Seven Sides of Educational Leadership – a father and son thing

As Groucho Marx once quipped, “Those are my principles, and if you don’t like them… well, I have others.”

Such are the number of available leadership models in education that we could change Groucho’s words to read,

“Those are my educational leadership principles, and if you don’t like them…. well, I have others.”

Professor John McBeath (2003) captured this proliferation perfectly when he coined the phrase “The alphabet soup of leadership” and went on to list twenty-one different terms and interpretations on educational leadership, from heroic to charismatic; from authoritarian to transactional; and from distributed to invitational.  Since McBeath’s paper that list has continued to grow in size and complexity enough to confuse even the most devoted student of educational leadership.

My own preferred definition of educational leadership is as follows:

Educational leadership is the aptitude to achieve high quality educational outcomes for all learners through the efforts of others.

The advantage of using such a stripped down, unsophisticated and utilitarian definition is that it does not lean towards any particular leadership approach or style, and in so doing enables the observer to consider those matters in isolation.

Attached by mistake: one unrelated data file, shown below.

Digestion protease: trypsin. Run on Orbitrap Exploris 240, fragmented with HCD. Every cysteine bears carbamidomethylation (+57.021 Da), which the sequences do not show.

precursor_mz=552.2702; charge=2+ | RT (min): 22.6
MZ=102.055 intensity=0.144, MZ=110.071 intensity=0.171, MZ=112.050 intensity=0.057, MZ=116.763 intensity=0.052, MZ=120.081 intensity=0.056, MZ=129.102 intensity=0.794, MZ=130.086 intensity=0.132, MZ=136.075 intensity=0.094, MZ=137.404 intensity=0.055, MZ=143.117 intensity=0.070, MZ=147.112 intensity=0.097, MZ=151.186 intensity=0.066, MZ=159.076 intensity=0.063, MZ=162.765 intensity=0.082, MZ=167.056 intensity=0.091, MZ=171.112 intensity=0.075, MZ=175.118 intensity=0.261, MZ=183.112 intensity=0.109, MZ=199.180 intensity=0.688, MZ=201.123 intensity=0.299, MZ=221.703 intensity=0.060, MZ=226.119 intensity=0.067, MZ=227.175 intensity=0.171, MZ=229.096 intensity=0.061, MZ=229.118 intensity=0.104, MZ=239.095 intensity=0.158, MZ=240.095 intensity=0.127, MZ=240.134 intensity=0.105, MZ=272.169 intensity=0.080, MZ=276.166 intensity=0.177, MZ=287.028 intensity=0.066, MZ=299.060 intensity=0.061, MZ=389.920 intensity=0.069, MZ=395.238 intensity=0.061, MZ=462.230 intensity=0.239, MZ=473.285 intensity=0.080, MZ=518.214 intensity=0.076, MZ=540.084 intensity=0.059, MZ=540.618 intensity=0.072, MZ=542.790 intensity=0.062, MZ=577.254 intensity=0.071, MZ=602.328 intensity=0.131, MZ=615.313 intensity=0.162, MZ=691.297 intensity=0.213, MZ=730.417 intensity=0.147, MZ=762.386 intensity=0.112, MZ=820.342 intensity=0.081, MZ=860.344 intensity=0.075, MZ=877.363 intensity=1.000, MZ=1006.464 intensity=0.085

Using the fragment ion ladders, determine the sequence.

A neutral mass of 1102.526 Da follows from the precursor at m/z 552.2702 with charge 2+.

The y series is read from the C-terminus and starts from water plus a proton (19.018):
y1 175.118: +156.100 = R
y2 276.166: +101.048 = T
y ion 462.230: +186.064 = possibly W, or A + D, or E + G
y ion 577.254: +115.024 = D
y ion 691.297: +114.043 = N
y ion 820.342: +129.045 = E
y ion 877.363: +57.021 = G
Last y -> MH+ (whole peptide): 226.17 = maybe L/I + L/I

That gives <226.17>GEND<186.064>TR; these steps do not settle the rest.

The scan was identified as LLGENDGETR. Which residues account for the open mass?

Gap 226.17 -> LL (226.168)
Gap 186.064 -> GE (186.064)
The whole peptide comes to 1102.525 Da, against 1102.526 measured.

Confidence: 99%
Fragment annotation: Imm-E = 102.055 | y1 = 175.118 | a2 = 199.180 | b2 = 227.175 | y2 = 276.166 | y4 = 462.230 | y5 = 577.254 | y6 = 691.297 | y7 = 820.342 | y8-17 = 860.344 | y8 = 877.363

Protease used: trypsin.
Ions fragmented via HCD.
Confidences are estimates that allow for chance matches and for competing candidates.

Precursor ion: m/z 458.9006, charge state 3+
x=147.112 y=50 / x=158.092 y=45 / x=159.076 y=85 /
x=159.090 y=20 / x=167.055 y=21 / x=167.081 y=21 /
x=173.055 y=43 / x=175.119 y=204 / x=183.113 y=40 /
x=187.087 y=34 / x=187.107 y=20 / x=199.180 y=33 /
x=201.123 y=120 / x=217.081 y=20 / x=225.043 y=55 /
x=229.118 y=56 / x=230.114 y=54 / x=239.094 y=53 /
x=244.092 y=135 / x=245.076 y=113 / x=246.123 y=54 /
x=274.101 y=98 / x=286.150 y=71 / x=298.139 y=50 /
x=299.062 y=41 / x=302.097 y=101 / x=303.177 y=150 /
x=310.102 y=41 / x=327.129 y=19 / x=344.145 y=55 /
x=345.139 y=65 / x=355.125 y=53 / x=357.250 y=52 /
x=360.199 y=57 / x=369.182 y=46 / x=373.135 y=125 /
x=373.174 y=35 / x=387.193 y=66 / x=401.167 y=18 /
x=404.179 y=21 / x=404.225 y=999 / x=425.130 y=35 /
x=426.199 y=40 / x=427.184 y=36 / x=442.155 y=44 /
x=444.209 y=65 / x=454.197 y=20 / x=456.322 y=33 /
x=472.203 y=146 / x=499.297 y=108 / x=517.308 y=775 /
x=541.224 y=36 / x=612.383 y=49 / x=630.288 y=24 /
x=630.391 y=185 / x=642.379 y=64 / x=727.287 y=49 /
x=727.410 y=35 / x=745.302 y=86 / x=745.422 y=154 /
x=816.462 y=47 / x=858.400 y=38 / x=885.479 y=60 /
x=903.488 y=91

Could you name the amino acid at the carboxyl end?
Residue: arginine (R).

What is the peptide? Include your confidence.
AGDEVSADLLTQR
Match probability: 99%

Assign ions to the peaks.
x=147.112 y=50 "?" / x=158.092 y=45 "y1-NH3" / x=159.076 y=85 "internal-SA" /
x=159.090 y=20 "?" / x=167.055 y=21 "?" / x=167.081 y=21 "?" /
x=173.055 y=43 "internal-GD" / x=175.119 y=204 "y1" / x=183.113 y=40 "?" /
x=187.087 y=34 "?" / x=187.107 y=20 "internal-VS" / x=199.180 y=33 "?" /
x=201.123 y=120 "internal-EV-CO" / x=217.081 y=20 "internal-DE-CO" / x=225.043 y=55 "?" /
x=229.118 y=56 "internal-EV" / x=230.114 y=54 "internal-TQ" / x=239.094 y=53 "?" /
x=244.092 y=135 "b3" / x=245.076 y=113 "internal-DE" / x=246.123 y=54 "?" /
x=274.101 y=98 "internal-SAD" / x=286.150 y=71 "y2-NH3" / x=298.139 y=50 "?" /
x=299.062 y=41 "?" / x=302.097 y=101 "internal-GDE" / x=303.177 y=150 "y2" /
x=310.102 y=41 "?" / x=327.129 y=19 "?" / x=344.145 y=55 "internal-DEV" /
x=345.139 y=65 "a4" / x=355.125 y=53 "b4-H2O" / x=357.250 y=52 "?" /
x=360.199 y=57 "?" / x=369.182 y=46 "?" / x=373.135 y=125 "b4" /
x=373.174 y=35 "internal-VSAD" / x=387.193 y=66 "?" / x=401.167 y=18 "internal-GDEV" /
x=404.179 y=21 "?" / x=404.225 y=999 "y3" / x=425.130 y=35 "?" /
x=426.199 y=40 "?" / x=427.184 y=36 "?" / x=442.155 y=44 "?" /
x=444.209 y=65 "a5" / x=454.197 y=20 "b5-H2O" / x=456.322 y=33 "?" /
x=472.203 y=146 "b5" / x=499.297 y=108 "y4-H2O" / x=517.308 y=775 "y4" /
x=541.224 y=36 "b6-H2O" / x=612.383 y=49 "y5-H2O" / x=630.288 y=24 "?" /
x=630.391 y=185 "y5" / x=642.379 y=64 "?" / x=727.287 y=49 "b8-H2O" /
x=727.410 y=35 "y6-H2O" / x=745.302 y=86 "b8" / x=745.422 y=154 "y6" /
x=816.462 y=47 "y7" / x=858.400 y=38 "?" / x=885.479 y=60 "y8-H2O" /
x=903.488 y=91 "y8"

However, it strikes me that one of the fundamental flaws in all of the various models presented in McBeath’s article is that is presumes that a leader only adopts a singular perspective, and the associated conditioned behavioural response to any educational challenge – regardless of their dissimilarities.

Yet over my thirty year career in educational leadership I’ve come to the conclusion that it’s actually much more refined than that, and that outstanding leaders actually consider problems from a variety of a perspectives and adapt their behaviour accordingly.